Why We Need Nature This Winter

Why We Need Nature This Winter

Dec 4, 2020 | Holistic Health, Natural Healing, Nature Connection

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As we enter into the winter season, many of us will spend more hours inside to avoid the elements. But researchers have found that taking the time to enjoy nature—especially during the cold winter months—is an important aspect of self-care and holistic healing.

The benefits of connecting with nature are vast. A study in the Journal of Environmental Psychology1 showed that when participants viewed an urban rooftop garden for a 40-second micro-break, they experienced heightened relaxation, improved focus, and an increase in overall productivity compared to those who looked at a concrete roof.

Another experiment in Finland found that a stroll through an urban woodland or park for as little as 20 minutes significantly relieved more stress than those who walked through the city center.3

Researcher David Strayer also believes nature can help reset our brains from the bombardment of information we receive each day through technology, which often leads to mental fatigue, lack of focus, and feeling overwhelmed.

“If you’ve been using your brain to multitask—as most of us do most of the day—and then you set that aside and go on a walk, without all of the gadgets, you’ve let the prefrontal cortex recover,” says Strayer. “And that’s when we see these bursts in creativity, problem-solving, and feelings of well-being.”

His team found that hikers who had completed a four-day backpacking trip increased their level of creativity in solving puzzles by an incredible 47 percent.4

Similarly, researchers at the University of Michigan discovered that people who took a nature walk experienced favorable outcomes.2 Dr. Sara Warber, associate professor of family medicine, says their findings suggest activities like joining a walking group not only increased positive emotions but may also help to relieve depression.

Connection to nature in wintertime may be especially important for those who suffer from seasonal affective disorder (SAD). Vaile Wright, PhD., senior director of Health Care Innovation at the American Psychiatric Association (APA), recommends taking a midday 10-minute walk outdoors to maximize natural sunlight.

She believes the number of people experiencing SAD could increase this year but stresses “it’s not inevitable if people plan ahead and take steps to both maximize their exposure to sunlight and nature, and continue to find ways to engage in self-care including maintaining social connection with others.”

nature hiking trail
Beyond taking a winter walk, we can enjoy the benefits of nature by snowshoeing, cross-country skiing, or mountain biking. If your area is rainy this time of the year, hiking through a forest under a protective canopy of evergreen trees will brighten your mood while calming stress and lowering blood pressure. City dwellers can take a stroll through a local park, care for a houseplant or view a nature scene—even if it’s just a photograph. Installing a bird feeder is another easy way to invite nature into your life during the cold winter months.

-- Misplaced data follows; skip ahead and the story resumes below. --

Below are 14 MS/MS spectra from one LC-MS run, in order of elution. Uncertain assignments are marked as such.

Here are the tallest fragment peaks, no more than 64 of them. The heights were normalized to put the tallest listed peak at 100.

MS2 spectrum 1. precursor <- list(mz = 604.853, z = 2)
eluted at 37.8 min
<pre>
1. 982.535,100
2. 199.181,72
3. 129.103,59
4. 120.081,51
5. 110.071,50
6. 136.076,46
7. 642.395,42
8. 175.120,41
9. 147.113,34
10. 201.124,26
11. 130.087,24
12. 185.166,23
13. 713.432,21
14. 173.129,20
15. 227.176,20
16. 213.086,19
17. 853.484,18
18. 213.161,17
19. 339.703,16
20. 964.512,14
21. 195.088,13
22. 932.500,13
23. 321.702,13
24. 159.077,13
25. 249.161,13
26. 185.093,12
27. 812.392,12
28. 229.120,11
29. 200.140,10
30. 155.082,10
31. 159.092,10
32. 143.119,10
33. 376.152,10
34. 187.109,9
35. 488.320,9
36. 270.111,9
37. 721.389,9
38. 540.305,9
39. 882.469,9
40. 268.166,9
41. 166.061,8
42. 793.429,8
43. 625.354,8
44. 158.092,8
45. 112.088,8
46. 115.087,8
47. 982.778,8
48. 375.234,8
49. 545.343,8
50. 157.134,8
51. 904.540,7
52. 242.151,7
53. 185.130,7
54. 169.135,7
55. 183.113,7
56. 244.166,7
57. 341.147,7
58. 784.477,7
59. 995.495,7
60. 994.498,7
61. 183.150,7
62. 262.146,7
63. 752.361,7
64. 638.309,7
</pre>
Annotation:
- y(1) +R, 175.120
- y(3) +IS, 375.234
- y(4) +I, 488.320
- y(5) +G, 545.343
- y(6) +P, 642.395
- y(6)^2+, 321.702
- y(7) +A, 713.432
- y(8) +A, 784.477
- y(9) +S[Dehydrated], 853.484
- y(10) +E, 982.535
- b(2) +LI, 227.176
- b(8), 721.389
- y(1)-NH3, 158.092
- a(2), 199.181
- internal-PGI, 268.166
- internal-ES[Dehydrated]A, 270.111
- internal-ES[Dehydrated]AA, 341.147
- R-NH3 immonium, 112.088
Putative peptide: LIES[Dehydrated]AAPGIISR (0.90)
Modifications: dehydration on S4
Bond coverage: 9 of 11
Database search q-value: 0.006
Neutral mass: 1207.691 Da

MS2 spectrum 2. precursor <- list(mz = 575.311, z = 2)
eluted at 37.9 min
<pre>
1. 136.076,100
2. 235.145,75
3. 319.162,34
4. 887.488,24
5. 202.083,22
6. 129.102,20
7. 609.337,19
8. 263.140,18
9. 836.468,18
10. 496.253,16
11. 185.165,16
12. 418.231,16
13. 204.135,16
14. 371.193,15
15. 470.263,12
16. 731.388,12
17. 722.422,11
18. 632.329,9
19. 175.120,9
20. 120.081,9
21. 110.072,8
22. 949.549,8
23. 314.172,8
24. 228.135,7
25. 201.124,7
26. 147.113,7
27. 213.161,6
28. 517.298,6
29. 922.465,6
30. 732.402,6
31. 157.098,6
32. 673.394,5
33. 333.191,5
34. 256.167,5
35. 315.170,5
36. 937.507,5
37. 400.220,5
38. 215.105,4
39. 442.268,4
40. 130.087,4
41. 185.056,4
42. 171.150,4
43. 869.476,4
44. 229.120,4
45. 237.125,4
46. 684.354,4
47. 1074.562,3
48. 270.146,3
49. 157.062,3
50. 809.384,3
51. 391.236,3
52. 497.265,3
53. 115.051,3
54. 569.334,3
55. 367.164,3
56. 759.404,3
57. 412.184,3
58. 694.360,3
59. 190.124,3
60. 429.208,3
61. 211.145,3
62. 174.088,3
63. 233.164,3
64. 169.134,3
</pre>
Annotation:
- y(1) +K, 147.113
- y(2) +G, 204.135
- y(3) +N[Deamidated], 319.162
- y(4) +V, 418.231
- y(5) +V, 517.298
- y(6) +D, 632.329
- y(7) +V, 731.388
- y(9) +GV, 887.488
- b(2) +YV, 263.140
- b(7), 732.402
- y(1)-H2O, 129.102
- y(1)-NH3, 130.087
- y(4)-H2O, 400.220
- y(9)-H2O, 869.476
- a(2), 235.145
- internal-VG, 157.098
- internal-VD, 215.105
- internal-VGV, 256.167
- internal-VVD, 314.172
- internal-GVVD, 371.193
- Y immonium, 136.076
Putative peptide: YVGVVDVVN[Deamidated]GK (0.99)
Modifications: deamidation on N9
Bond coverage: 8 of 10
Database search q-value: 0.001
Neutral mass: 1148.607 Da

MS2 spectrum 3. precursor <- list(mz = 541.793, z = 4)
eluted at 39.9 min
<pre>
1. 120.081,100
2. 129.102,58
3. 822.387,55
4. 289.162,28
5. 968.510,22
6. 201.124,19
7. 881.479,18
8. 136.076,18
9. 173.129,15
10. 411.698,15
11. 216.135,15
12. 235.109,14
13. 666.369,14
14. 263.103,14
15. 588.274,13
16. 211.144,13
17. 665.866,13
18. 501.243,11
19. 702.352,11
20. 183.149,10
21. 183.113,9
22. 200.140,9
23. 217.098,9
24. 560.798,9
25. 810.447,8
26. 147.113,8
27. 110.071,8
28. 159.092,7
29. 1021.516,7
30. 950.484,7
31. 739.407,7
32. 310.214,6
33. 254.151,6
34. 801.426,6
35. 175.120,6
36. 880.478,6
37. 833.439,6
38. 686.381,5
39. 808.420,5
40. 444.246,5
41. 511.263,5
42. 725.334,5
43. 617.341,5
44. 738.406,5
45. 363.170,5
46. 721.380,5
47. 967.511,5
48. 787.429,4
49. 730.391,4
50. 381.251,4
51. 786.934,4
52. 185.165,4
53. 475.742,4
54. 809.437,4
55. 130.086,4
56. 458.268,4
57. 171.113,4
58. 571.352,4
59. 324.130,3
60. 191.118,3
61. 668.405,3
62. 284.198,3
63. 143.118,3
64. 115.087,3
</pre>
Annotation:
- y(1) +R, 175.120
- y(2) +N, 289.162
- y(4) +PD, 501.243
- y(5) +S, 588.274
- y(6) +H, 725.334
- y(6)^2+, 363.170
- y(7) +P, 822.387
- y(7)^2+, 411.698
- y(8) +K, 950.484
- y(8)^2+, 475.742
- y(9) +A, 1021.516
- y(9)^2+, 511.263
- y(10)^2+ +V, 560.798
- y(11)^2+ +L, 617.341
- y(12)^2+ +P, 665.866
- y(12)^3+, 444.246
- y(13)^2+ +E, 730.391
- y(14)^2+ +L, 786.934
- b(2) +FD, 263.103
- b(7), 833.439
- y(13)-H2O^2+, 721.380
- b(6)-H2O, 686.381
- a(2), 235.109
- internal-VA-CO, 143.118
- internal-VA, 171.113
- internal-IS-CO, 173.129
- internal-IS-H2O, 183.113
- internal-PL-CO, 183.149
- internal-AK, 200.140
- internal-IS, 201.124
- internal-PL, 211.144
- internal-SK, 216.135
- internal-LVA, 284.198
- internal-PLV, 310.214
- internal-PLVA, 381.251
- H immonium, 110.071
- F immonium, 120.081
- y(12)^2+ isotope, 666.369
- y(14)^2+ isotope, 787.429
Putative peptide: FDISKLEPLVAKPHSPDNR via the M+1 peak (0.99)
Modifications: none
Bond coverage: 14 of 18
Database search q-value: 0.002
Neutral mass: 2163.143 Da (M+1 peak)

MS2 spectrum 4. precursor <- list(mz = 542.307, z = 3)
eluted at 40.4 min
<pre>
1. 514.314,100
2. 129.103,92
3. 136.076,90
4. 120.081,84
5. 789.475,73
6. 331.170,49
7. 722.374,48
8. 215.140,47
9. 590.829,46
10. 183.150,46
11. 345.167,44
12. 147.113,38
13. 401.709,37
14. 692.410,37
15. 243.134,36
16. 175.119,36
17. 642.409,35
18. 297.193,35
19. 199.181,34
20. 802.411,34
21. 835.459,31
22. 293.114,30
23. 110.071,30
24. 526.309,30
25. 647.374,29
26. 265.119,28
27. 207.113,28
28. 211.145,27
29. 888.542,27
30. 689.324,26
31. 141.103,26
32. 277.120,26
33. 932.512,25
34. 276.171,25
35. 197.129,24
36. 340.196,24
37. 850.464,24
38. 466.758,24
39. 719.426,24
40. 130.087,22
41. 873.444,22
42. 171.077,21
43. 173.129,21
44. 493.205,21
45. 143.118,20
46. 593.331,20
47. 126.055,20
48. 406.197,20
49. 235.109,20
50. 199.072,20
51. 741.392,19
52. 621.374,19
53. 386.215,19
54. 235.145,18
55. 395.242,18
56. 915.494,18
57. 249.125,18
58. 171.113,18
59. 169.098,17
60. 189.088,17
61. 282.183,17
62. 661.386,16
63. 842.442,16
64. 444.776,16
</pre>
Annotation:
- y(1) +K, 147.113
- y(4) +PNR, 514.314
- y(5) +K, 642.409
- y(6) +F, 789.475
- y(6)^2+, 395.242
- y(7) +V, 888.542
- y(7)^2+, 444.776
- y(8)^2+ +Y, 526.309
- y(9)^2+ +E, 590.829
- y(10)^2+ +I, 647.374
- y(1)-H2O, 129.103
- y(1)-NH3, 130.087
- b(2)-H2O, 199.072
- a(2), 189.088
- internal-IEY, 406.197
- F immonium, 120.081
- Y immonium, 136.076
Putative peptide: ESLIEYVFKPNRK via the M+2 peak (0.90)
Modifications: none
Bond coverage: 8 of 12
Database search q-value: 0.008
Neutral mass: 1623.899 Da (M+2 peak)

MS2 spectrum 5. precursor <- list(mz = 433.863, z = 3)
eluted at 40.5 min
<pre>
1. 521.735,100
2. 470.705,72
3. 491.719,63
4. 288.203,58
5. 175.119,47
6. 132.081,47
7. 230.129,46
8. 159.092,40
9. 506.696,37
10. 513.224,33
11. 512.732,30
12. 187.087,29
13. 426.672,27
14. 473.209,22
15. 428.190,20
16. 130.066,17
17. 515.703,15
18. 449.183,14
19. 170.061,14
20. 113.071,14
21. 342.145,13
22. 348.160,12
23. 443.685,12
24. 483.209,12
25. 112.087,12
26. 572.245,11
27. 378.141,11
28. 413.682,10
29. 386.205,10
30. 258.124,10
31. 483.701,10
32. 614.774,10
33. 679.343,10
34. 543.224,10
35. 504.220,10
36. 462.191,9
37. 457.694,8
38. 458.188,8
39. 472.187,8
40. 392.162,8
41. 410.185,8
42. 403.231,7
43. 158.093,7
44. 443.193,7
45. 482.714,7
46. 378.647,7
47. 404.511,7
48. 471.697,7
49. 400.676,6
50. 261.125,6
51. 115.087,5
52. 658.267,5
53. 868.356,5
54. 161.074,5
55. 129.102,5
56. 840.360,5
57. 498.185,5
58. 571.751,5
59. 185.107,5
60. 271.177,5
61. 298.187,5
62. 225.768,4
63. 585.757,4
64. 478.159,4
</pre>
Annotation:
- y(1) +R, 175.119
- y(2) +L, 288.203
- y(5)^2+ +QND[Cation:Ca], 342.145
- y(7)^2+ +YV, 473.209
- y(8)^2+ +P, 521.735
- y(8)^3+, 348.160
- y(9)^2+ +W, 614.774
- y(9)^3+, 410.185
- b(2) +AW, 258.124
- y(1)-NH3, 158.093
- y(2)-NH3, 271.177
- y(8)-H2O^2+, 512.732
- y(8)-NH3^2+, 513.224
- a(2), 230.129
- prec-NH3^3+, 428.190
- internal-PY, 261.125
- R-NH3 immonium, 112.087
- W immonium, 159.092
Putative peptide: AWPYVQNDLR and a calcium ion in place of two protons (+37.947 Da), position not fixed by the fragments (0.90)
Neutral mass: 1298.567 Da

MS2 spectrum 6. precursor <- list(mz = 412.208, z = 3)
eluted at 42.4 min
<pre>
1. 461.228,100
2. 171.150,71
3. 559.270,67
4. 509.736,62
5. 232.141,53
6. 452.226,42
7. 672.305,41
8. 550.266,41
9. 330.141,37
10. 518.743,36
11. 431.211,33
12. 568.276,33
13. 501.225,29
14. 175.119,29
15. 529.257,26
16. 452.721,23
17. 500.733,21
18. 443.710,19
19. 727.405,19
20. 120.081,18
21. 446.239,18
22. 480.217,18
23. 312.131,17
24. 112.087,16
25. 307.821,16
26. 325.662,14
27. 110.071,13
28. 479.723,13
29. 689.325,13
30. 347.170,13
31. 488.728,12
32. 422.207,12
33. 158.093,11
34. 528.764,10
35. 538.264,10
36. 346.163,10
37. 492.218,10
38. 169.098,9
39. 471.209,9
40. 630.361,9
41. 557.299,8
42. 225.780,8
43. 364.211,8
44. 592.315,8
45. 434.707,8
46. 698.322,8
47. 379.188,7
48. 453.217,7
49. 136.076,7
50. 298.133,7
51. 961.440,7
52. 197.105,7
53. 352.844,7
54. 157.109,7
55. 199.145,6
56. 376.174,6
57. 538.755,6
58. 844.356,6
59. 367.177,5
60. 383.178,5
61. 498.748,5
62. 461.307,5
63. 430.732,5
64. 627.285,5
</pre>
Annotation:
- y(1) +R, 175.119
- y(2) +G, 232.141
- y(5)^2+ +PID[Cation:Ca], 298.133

Lastly, don’t forget about the power of herbs to keep your outlook bright this winter.

My Stress & Anxiety tincture contains Lemon Balm, which acts as a nervine to soothe the nervous system, while adaptogens Reishi and Ashwagandha assist with the stress response.

Moreover, St. John’s Wort paired with Lemon Balm has been traditionally used to naturally manage mild depression and seasonal affective disorder.

Visit my Apothecary for these and many other helpful herbal remedies.

Nicole Apelian

Sources

  1. Kate E. Lee, Kathryn J.H. Williams, Leisa D. Sargent, Nicholas S.G. Williams, Katherine A. Johnson. “40-second green roof views sustain attention: The role of micro-breaks in attention restoration”. Journal of Environmental Psychology, Vol. 42, June 2015. https://www.sciencedirect.com/science/article/abs/pii/S0272494415000328
  2. Beata Mostafavi. “Group nature walks linked to improved mental health”. The University Record, University of Michigan, September 26, 2014. https://record.umich.edu/articles/group-nature-walks-linked-improved-mental-health/
  3. Liisa Tyrväinena, Ann Ojalaa, Kalevi Korpelab, Timo Lankic, Yuko Tsunetsugud, Takahide Kagawad. “The Influence of urban green environments on stress relief measures: A field experiment”, Journal of Environmental Psychology, Vol. 38, June 2014. https://www.sciencedirect.com/science/article/abs/pii/S0272494413000959
  4. Ruth Ann Atchley, David L. Strayer. “Creativity in the wild: improving creative reasoning through immersion in natural settings.” PloS one vol. 7,12 (2012): e51474. doi:10.1371/journal.pone.0051474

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